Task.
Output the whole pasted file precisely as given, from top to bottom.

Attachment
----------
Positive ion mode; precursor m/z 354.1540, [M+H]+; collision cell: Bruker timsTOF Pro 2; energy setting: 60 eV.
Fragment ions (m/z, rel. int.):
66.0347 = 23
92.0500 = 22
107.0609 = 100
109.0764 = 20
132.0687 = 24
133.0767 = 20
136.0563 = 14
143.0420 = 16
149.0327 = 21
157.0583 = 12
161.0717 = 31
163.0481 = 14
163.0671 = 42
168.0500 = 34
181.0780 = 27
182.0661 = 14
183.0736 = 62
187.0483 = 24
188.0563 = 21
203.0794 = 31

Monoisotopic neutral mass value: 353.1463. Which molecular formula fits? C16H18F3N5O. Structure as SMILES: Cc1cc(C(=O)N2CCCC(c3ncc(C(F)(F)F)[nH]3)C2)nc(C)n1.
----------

Positive ion mode; precursor m/z 354.1540, [M+H]+; collision cell: Bruker timsTOF Pro 2; energy setting: 60 eV.
Fragment ions (m/z, rel. int.):
66.0347 = 23
92.0500 = 22
107.0609 = 100
109.0764 = 20
132.0687 = 24
133.0767 = 20
136.0563 = 14
143.0420 = 16
149.0327 = 21
157.0583 = 12
161.0717 = 31
163.0481 = 14
163.0671 = 42
168.0500 = 34
181.0780 = 27
182.0661 = 14
183.0736 = 62
187.0483 = 24
188.0563 = 21
203.0794 = 31

Monoisotopic neutral mass value: 353.1463. Which molecular formula fits? C16H18F3N5O. Structure as SMILES: Cc1cc(C(=O)N2CCCC(c3ncc(C(F)(F)F)[nH]3)C2)nc(C)n1.